These professing "conservative evangelicals," Mark Dever and Ben Wright, among others, produce this pollution to the name of our loving, majestic, and pristine God. SI remains indifferent to it. I have read no one that has criticized the exhibition and hyping of this abominable work, with the brief exception of Scott Aniol, who commented that he shouldn't be surprised, even though he was. We are to take, I surmise, that it met his disapproval. For this very light disapproval, Ben Wright found it necessary to take a jab at Aniol in response. Wright implies that this filthiness would further the cause of biblical ecclesiology.

This activity illustrates the woeful lack of discernment in evangelicalism and fundamentalism. It also depicts the recent evaluation of the loss of manhood in America, as seen in the fear of opposing rap and hip-hop as ungodly. These people anticipate the charge of racism that will likely follow (as if music, the notes on a page and instrumentation, have anything to do with skin color). Many are afraid of being ignorantly perceived as intolerant or bigoted.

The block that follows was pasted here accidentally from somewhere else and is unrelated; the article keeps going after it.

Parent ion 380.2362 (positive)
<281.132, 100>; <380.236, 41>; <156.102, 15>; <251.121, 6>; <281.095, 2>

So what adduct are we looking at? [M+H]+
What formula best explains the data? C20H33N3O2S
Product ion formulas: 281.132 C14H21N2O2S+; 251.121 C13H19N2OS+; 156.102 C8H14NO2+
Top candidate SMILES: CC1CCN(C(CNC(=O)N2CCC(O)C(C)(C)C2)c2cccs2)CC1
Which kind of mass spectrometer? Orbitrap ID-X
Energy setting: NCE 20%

Side Note: I was talking with my wife about this post. I played her a little of the hip hop/rap. When I did, her face twisted up in dislike and disbelief. I stopped it about 15 seconds in. She said, "Even if I was an unsaved person, I wouldn't want my children to listen to this. It's not just wicked. It promotes stupidity." I agree. It doesn't just blaspheme God and break down godly living. It sounds mentally retarded. Jesus grew in wisdom. This will diminish that.


John Cereghin said...